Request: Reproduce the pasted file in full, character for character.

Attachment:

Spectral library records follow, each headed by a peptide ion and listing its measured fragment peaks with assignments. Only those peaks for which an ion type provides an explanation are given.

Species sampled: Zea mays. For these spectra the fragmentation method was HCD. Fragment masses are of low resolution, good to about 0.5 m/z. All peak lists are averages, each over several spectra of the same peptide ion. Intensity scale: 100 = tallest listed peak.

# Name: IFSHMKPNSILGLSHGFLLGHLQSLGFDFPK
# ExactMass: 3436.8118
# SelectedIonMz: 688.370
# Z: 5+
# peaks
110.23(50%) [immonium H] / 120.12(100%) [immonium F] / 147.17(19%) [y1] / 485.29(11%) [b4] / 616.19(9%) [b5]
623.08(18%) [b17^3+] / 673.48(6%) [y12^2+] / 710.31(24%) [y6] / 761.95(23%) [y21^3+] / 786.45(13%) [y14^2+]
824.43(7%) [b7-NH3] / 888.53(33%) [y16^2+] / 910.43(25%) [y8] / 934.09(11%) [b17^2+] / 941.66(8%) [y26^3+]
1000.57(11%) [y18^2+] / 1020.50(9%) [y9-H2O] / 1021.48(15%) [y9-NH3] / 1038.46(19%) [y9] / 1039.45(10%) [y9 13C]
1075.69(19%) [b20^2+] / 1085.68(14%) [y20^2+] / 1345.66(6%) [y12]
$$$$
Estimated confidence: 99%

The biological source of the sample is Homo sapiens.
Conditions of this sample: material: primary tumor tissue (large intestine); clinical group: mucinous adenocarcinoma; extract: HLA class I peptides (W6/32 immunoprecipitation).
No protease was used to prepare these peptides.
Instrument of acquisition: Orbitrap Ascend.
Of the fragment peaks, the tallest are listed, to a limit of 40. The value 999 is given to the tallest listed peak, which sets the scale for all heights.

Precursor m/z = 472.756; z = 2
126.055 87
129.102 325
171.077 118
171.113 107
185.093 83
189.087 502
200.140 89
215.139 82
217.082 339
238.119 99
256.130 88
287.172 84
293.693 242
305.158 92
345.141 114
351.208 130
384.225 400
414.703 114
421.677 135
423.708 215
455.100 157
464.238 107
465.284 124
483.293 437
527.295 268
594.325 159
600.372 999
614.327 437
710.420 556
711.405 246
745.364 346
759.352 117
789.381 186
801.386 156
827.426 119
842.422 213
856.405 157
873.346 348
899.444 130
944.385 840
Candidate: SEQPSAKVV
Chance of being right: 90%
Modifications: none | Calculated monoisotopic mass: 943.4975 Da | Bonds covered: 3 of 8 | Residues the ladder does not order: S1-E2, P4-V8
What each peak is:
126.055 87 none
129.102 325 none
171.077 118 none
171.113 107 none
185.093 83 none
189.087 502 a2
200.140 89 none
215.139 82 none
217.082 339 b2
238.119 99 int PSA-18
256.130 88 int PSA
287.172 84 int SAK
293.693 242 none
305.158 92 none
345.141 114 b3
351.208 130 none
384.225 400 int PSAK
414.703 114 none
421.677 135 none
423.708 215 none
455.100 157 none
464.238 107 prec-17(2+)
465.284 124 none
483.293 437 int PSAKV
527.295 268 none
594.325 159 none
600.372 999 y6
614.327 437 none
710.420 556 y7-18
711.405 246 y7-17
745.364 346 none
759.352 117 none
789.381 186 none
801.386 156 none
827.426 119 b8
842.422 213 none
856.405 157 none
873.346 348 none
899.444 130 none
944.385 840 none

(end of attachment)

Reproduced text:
Spectral library records follow, each headed by a peptide ion and listing its measured fragment peaks with assignments. Only those peaks for which an ion type provides an explanation are given.

Species sampled: Zea mays. For these spectra the fragmentation method was HCD. Fragment masses are of low resolution, good to about 0.5 m/z. All peak lists are averages, each over several spectra of the same peptide ion. Intensity scale: 100 = tallest listed peak.

# Name: IFSHMKPNSILGLSHGFLLGHLQSLGFDFPK
# ExactMass: 3436.8118
# SelectedIonMz: 688.370
# Z: 5+
# peaks
110.23(50%) [immonium H] / 120.12(100%) [immonium F] / 147.17(19%) [y1] / 485.29(11%) [b4] / 616.19(9%) [b5]
623.08(18%) [b17^3+] / 673.48(6%) [y12^2+] / 710.31(24%) [y6] / 761.95(23%) [y21^3+] / 786.45(13%) [y14^2+]
824.43(7%) [b7-NH3] / 888.53(33%) [y16^2+] / 910.43(25%) [y8] / 934.09(11%) [b17^2+] / 941.66(8%) [y26^3+]
1000.57(11%) [y18^2+] / 1020.50(9%) [y9-H2O] / 1021.48(15%) [y9-NH3] / 1038.46(19%) [y9] / 1039.45(10%) [y9 13C]
1075.69(19%) [b20^2+] / 1085.68(14%) [y20^2+] / 1345.66(6%) [y12]
$$$$
Estimated confidence: 99%

The biological source of the sample is Homo sapiens.
Conditions of this sample: material: primary tumor tissue (large intestine); clinical group: mucinous adenocarcinoma; extract: HLA class I peptides (W6/32 immunoprecipitation).
No protease was used to prepare these peptides.
Instrument of acquisition: Orbitrap Ascend.
Of the fragment peaks, the tallest are listed, to a limit of 40. The value 999 is given to the tallest listed peak, which sets the scale for all heights.

Precursor m/z = 472.756; z = 2
126.055 87
129.102 325
171.077 118
171.113 107
185.093 83
189.087 502
200.140 89
215.139 82
217.082 339
238.119 99
256.130 88
287.172 84
293.693 242
305.158 92
345.141 114
351.208 130
384.225 400
414.703 114
421.677 135
423.708 215
455.100 157
464.238 107
465.284 124
483.293 437
527.295 268
594.325 159
600.372 999
614.327 437
710.420 556
711.405 246
745.364 346
759.352 117
789.381 186
801.386 156
827.426 119
842.422 213
856.405 157
873.346 348
899.444 130
944.385 840
Candidate: SEQPSAKVV
Chance of being right: 90%
Modifications: none | Calculated monoisotopic mass: 943.4975 Da | Bonds covered: 3 of 8 | Residues the ladder does not order: S1-E2, P4-V8
What each peak is:
126.055 87 none
129.102 325 none
171.077 118 none
171.113 107 none
185.093 83 none
189.087 502 a2
200.140 89 none
215.139 82 none
217.082 339 b2
238.119 99 int PSA-18
256.130 88 int PSA
287.172 84 int SAK
293.693 242 none
305.158 92 none
345.141 114 b3
351.208 130 none
384.225 400 int PSAK
414.703 114 none
421.677 135 none
423.708 215 none
455.100 157 none
464.238 107 prec-17(2+)
465.284 124 none
483.293 437 int PSAKV
527.295 268 none
594.325 159 none
600.372 999 y6
614.327 437 none
710.420 556 y7-18
711.405 246 y7-17
745.364 346 none
759.352 117 none
789.381 186 none
801.386 156 none
827.426 119 b8
842.422 213 none
856.405 157 none
873.346 348 none
899.444 130 none
944.385 840 none